Editorial

Pandemic peak: On Finance Ministry's report

The Finance Ministry in a report said that while the pandemic was far from over in India, the country may be “past its peak” of the COVID-19 case load. It premised this on a declining case load from September 17-30 when the daily positive cases dipped from 90,000 to 83,000 a day. This, along with an increase in testing had led to a falling test-positivity (or the number of tests needed to find a positive case) and so was a sign that India ought to be ‘further freeing up its economy.’ The pandemic being past its peak in India is irrational optimism. Last week the chief of the Indian Council of Medical Research, while announcing the results of the second all-India serology survey, said only 7% of Indians had been exposed to the virus. The Health Minister too, referencing the same survey, said that India was “far from any sort of herd immunity.” The decline from 90,000 cases a day to around 75,000 for over a fortnight is certainly welcome but can be deceptive. In the United States, daily cases steadily plummeted from 70,000 in July to 24,000 in September, to ascend again to 50,000 this week. India’s test positivity is declining but not substantially. On September 23 it was 8.52% and as of October 4 had fallen to 8.29% — an improvement but not close to the World Health Organization-suggested safety barrier of less than 5%.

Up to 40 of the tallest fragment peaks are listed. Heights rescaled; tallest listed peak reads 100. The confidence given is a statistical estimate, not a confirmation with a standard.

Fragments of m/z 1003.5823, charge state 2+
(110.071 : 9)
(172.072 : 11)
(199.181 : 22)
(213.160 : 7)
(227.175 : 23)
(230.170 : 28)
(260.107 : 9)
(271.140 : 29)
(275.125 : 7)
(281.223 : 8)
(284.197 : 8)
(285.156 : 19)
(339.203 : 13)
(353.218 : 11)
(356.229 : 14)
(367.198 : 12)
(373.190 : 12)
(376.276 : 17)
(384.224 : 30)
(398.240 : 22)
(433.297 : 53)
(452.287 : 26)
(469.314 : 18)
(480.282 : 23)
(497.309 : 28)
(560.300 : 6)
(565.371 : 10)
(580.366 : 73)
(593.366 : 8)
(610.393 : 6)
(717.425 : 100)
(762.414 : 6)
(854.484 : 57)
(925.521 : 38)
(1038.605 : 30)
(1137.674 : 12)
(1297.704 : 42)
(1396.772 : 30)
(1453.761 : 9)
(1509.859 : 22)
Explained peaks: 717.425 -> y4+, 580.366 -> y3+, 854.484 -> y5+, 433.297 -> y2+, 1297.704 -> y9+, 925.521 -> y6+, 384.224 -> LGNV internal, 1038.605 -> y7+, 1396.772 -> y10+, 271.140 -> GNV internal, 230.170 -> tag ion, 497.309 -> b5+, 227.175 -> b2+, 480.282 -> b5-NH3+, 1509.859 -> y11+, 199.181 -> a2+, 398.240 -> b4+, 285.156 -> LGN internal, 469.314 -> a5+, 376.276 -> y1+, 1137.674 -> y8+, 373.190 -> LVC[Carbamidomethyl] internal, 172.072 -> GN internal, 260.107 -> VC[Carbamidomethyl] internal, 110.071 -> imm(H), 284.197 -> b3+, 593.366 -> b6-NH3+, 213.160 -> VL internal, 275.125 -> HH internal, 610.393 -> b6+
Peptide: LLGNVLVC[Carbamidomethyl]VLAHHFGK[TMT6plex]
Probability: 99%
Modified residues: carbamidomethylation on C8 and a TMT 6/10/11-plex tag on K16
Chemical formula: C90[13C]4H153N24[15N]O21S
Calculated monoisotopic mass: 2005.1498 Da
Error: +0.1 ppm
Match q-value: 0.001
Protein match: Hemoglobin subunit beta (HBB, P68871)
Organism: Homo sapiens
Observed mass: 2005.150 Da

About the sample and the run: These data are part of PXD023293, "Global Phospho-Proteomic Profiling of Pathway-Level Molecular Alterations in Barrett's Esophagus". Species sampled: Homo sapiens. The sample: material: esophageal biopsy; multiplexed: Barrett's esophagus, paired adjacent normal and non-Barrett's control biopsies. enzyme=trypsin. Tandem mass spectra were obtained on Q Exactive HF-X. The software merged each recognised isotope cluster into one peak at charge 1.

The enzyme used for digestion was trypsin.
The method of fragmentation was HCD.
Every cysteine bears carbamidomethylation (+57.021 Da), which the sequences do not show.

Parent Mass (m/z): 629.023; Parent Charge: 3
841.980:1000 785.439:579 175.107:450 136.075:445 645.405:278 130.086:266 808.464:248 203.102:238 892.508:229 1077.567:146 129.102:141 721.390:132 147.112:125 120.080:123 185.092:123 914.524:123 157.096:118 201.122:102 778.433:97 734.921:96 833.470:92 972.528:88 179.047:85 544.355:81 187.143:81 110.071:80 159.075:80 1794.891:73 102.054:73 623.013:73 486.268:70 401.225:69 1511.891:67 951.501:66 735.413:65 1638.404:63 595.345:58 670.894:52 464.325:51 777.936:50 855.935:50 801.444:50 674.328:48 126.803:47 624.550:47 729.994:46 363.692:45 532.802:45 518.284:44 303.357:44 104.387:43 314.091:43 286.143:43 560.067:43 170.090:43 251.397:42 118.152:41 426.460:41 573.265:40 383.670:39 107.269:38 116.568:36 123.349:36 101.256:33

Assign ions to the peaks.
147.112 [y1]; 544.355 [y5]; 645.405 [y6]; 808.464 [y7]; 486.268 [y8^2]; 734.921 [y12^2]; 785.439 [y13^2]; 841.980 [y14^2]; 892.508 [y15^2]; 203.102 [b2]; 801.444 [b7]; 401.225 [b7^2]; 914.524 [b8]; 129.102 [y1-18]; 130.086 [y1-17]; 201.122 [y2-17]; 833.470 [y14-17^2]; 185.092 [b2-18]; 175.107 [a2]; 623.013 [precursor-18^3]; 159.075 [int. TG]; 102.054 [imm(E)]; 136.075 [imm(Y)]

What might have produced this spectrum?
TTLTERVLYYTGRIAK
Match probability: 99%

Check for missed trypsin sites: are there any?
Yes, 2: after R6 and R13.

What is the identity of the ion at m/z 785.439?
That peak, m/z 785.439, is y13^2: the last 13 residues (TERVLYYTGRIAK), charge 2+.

What further complicates projections based on ephemeral undulations in cases is that it does not take into account the dynamic nature of the virus itself. The early optimism that its spread may be contained by changes in the weather, behavioural modifications and imposing a sudden, stringent lockdown has been belied. If a complete shutdown could not stop it, it is hard to fathom how allowing public transport and religious congregations, permitting schools and educational institutions to restart, opening up malls in a season that is particularly conducive to viruses, will not catalyse the movement to a new peak. The so-called peak is a statistical artefact closely connected to the number of tests a country administers. If testing were to decline, more cases would be undetected, and conversely, an increase in tests could push this hypothetical point even further. Therefore, it is only after sufficient time has elapsed and in retrospect that a country’s peak can be inferred. India has been opening up the economy and this increases the average person’s exposure to the virus. Countries with much fewer cases have been far more cautious with opening. The lockdown had shown the disruption in the economy, and it is understandable if Finance Ministry officials seek a justification for opening up. But just as it would be surprising for epidemiologists to forecast GDP growth, officials ought not to be prognosticating outside their ken merely to revive economic sentiment, when several alternatives based on fact and reason exist.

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Printable version | May 18, 2021 4:34:11 AM | https://www.thehindu.com/opinion/editorial/pandemic-peak-on-finance-ministrys-report/article32776225.ece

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